Navigant Research Blog

Are LCOE Analyses Still Useful?

Roberto Rodriguez Labastida — September 29, 2015

Earlier in September, the International Energy Agency (IEA) published its 2015 edition of the Projected Costs of Generating Electricity report. Not surprisingly, the report shows a dramatic fall in the levelized cost of energy (LCOE) for solar electricity and a minor fall in the LCOE for wind in comparison to the IEA’s 2010 report.

Several media outlets have highlighted that the cost of a kilowatt-hour (kWh) coming from renewables is now similar to—or even lower than—costs coming from fossil fuel technologies, and therefore are citing renewables as the cheaper option. While this may be true in certain scenarios, what the reporters and the LCOE analysis fail to highlight is that, while all kWh are equal, some are more equal than others.

kWh and World Cup Coverage

Take, for example, the Germany versus Argentina game from the 2014 FIFA World Cup. The price of a kWh in Germany at the end of this game rose to the high of €46/MWh, than dropped €15/MWh 2 hours later. In the evening, electricity production from wind turbines reached almost full capacity from the day’s demand. Then the next day, lacking an event interesting enough to keep televisions on, that demand plunged.  Location, like time of production, can also make a significant difference in the quality of a kWh. There is no data to support the following hypothesis, but demand in Argentina had to have dropped after Germany scored, while demand in Germany likely stayed high for at least a few more hours.

Simplifying LCOE

A traditional LCOE analysis would assume a capacity factor for a turbine depending on the local wind resource data, then aggregate the hours that the turbine is expected to operate in its lifetime, and finally divide the overnight (capital expenditures) and operating costs by the expected hours to get the LCOE. This made sense in a world where wind generation was managed primarily to follow demand. It was enough when the costs were multiple that of other options—like Feed-in Tariffs and basic net metering. In those options, energy quality is not the incentive, and the most common policy support mechanism is allocated toward wind and solar.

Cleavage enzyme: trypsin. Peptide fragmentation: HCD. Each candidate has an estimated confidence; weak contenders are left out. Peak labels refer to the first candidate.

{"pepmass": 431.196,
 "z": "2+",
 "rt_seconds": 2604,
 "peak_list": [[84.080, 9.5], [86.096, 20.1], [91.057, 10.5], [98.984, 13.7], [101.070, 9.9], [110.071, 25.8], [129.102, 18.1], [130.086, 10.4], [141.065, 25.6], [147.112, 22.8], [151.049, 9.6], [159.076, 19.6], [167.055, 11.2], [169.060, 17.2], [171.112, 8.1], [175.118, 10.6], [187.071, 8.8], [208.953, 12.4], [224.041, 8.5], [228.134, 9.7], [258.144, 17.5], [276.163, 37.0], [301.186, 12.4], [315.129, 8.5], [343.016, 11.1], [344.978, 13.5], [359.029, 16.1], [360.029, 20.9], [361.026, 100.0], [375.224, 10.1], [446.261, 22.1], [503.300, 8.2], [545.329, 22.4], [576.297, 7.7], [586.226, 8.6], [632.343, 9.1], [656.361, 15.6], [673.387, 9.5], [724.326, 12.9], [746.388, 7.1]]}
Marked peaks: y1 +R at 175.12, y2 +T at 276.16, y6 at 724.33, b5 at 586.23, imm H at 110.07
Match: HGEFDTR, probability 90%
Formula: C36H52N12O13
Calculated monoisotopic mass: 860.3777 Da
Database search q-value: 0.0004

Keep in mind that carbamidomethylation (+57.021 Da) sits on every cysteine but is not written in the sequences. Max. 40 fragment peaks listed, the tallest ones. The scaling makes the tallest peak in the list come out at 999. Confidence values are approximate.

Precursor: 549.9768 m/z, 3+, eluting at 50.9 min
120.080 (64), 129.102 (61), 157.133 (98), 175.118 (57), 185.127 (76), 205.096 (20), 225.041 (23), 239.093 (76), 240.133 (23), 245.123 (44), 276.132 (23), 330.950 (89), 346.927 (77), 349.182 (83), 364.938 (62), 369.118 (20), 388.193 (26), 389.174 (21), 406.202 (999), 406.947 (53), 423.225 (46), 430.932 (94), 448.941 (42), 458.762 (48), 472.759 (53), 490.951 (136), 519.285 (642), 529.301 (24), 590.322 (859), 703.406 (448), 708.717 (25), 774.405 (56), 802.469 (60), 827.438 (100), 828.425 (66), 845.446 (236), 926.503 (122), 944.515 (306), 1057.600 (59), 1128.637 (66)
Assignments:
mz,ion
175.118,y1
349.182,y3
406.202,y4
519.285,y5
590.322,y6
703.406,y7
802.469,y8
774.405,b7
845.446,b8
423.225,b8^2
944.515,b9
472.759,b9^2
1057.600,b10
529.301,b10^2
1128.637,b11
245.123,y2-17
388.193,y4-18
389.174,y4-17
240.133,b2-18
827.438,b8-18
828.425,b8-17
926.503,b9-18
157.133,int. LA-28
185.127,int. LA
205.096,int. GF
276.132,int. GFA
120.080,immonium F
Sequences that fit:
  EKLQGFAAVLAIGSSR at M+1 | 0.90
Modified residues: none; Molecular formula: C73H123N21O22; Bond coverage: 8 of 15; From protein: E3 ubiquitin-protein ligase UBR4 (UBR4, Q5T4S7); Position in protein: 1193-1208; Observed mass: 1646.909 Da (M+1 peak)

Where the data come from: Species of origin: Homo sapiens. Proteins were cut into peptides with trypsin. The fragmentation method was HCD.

But in the world we are headed toward—where supply and demand for solar energy may not match—a newer, simpler metric that media outlets could use to educate people would be useful. For example, something like a revenue generation cost analysis (the cost of producing $1 of revenue) that takes into account the cost of delivering a kWh and the time in which it is delivered, could be more interesting to the public—and could even help in moving renewables policy and innovation forward.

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